Last week’s edition of this newspaper might just go down as “the week that almost never was.”

While performing a routine technical upgrade, we experienced a server malfunction which caused us to lose an entire week’s worth of work, including all templates, drafts, and back-issues we’d normally rely on to compile editions consistently since 2018.

To make things worse, the crash happened on a Sunday, which gave us a cool 24-hour window for panic to adequately set in before Monday rolled around, which is typically our day for setting content into their respective spots on these very pages. Being that this particular Sunday was also Easter, we couldn’t count on much help coming from outside sources, as they were naturally “closed for business”.

During times such as these, a newspaper’s only choice is to call on other, fellow newspaper people to gauge what they’ve done in the past when also faced with a crisis, and adopt their methods accordingly. Once I realized the Progressive Era was going to be dead in the water come press time, I decided to call on a friend we’ve learned to keep on speed dial whenever computer problems arise.

His name is Josh, but I like to refer to him as The Monroe Journal’s “best kept secret.” The dude is an absolute savant. No matter what kind of computer problems you’re having, he knows how to fix it. Very much like a physician, Josh is intimately versed on how a computer works as a pseudo-biological creature. He can diagnose and hone in on a problem area with your system down to a cellular, micro-chip level. Where Ctrl-Alt-Del is the NyQuil of technical ailments, Josh is the Command+Prompt.

Dozens of times since I’ve started working here, one phrase has been the only cure to our desperation, “I guess it’s time to call Josh.” Not once has he failed to come to our rescue.

It didn’t take him very long to determine the motherboard on our server computer had become compromised after an untimely power-outage, which rendered those files unretrievable. When anyone else would’ve thrown their hands up and cried, Josh spent hours tinkering around the newspaper office in search of spare parts. Putting together a makeshift Franken-Computer has actually worked for us in the past, but this issue would require a little more grace.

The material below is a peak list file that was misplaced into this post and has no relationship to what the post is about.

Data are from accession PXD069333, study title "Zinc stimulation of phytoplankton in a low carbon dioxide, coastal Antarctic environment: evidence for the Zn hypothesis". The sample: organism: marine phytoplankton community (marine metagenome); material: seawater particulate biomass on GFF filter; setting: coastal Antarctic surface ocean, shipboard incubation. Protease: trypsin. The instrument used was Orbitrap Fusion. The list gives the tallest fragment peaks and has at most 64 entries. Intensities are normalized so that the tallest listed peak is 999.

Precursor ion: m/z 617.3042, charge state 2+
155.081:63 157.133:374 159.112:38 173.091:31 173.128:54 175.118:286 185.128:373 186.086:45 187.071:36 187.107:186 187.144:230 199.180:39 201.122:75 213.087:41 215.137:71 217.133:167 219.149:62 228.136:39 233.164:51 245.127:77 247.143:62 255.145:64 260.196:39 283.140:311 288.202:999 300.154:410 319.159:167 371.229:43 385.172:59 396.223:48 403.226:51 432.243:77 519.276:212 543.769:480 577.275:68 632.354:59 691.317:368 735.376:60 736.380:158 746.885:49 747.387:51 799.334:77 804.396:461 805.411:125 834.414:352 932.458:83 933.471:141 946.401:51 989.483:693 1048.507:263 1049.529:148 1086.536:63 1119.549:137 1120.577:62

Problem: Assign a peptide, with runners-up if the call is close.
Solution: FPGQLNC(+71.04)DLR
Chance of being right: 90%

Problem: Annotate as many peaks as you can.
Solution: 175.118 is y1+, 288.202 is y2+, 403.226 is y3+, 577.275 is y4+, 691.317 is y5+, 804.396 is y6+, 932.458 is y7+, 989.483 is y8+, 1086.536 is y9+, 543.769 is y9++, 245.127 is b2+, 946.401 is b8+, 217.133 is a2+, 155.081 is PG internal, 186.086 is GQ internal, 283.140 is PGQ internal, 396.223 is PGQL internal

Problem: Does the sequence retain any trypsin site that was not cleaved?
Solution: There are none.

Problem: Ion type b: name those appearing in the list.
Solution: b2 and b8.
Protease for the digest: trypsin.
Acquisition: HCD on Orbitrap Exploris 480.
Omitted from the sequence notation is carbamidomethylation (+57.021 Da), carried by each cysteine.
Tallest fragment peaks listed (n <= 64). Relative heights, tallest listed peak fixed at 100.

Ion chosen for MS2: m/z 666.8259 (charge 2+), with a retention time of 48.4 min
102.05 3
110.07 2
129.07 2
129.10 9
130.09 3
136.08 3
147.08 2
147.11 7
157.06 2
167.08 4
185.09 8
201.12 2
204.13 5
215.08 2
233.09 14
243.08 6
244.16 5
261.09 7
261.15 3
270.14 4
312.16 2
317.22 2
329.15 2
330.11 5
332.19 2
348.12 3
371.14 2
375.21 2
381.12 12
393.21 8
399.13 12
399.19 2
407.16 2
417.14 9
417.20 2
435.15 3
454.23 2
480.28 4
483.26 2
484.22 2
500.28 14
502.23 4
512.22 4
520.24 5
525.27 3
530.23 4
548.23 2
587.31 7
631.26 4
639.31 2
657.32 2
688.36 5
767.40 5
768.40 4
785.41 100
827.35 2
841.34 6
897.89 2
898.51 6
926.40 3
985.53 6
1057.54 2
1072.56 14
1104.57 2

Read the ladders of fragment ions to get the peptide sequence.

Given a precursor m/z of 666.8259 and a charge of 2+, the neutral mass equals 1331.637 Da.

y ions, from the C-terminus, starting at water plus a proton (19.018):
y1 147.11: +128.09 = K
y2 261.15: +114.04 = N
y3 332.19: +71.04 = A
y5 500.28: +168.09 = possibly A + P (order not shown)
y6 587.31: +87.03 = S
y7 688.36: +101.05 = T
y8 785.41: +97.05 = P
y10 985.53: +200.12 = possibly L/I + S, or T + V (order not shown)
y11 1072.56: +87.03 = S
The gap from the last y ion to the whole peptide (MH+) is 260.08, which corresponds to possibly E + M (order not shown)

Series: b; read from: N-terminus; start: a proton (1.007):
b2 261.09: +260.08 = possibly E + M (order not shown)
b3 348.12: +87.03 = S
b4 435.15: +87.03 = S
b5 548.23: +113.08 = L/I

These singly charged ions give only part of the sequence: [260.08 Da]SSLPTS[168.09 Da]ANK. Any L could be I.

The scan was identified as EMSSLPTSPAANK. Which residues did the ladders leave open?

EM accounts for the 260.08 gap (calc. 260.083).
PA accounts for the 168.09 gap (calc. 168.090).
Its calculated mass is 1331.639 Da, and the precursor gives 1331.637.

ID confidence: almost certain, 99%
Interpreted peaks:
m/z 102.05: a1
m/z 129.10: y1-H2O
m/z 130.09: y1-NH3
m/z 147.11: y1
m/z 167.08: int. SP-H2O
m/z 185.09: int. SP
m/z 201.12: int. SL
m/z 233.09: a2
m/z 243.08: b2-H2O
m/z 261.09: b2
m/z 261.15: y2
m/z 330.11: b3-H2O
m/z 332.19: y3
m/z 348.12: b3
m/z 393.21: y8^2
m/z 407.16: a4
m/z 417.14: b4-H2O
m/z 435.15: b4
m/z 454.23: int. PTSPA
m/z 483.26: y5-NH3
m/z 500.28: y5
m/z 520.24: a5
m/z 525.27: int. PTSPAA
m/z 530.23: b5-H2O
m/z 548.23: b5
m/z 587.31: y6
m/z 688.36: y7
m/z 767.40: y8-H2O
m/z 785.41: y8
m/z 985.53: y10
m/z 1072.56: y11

Josh ultimately took the piece of equipment home so he could tamper with it into the night. I waited for his call to announce the procedure was a success. But it never came.

Things weren’t better by the next morning, when I was placed in the position to tell everybody at the office that we would need to start over. I’d have to endure their facial expressions when I broke the news. I’d have to start off the day with bad vibes. I’d have to answer the question of, “why?” several times, when in actuality I didn’t know much about it myself. Worst of all, I had to swallow the worst mental pill: Failure.

If this data wasn’t retrieved soon by a miracle, I was going to have to face the shame of being the first editor at a Progressive Era who’d ever failed to get the newspaper out EVERY week. For as long as anyone can remember, The Era has never missed an issued correspondence to this town, as promised, same time, no matter what. Come tornado, or late-night elections, or winter storm. It didn’t’ matter. The paper was always out.

Naturally, Josh pulled through. A computer shop in Monroeville allowed him to borrow an adapter, which put him on the road back to Camden, and backing up our needed files by early afternoon. Piece of cake. All that worrying for nothing.

The trials never get any easier, do they? Think of all the times you’ve been faced up against something you didn’t think you could handle. The fear of failure, that one debilitating blow of life that’s going to rattle you right off the rails. There are times when it seems certain. They are scary, and often consist of two unknowns: when they show up, and how they’re resolved both tend to be completely out of left field.

As a newspaper person, I know how much of this business’ sustainability is in the hands of outside sources. In a sense, it is many people’s paper. It’s something that gleans as much substance as it receives, equally. It’s something of a body, and I am so grateful to feel the help and security of many, graceful arms helping to lift us up in hard times. A community newspaper is something special, and something that almost didn’t exist if it weren’t for perhaps one, special friend’s expertise. We are so grateful to know a person like Josh, and the dozens of other helpful “arms” in the local community who maintain this publication as a reliable volume in history for ALL time-documented happenings. Thanks to everyone who supports that.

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